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WARSAW — Europe’s top human rights court ruled Thursday that Poland violated the rights of two terror suspects by allowing the CIA to secretly imprison them on Polish soil from 2002-2003 and facilitating the conditions under which they were subjected to torture.

The ruling by the European Court of Human Rights marked the first time any court has passed judgment on the so-called ‘‘renditions program’’ that President George W. Bush launched after the Sept. 11, 2001 terror attacks.

Even though the rendition program has been abolished, lawyers for the suspects think the United States and other governments operate in too much secrecy, using national security as a pretext for surveillance and other practices which violate individual liberties.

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‘‘Governments still engage in abusive practices and try to hide the facts,’’ said Amrit Singh, a lawyer at the Open Society Justice Initiative who represented Abd al-Rahim al-Nashiri before the European court. ‘‘The broad message from today’s ruling is to end the impunity of national governments.’’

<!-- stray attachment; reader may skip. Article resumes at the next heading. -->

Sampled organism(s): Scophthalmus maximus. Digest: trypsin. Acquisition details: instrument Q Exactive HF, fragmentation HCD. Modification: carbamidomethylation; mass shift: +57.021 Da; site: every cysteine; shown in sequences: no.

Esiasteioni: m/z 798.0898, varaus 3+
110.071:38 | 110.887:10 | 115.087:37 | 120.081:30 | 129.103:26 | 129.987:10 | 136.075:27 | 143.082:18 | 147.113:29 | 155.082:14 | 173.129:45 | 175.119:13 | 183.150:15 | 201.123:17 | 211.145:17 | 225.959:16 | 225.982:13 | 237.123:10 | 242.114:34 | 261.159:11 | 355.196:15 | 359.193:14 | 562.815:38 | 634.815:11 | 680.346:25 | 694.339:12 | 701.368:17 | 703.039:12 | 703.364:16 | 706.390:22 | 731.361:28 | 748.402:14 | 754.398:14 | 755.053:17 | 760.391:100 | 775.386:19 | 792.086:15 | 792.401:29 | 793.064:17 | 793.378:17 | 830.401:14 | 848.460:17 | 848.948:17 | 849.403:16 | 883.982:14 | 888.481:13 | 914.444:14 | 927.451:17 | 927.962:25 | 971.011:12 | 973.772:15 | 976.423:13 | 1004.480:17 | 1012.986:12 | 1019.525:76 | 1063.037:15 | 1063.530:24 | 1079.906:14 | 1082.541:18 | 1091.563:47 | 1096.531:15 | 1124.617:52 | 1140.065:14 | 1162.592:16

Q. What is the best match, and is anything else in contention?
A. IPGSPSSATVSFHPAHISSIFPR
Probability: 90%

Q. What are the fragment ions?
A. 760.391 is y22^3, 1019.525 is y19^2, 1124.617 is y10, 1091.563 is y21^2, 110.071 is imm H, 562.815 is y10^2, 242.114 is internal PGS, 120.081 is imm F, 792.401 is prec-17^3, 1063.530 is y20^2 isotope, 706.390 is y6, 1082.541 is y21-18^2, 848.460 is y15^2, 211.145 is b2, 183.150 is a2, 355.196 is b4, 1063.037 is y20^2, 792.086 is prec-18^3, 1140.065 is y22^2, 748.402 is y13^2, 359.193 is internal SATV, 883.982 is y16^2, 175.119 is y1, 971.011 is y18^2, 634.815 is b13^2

The court, based in Strasbourg, France, said Poland violated the European Convention on Human Rights by failing to stop the ‘‘torture and inhuman or degrading treatment’’ of Nashiri and Abu Zubaydah, who were transported to Poland in 2002.

It ordered Poland to pay $175,000 to Zubaydah, a Palestinian terror suspect, and $135,000 to Nashiri, a Saudi national accused of orchestrating a 2000 attack on the USS Cole that killed 17 US sailors.

Both suspects are now imprisoned at Guantanamo.

Leszek Miller, Polish prime minister at the time, slammed the court’s decision as ‘‘unjust and immoral’’ and said it would be absurd for Poland to pay a fine to ‘‘murderers.’’

‘‘It’s unjust because it is based on rumors, speculation, and slander. Material that Polish authorities sent to the court was rejected and not considered by the court,’’ he said. ‘‘It’s immoral because the tribunal put the rights of murderers above the rights of victims.’’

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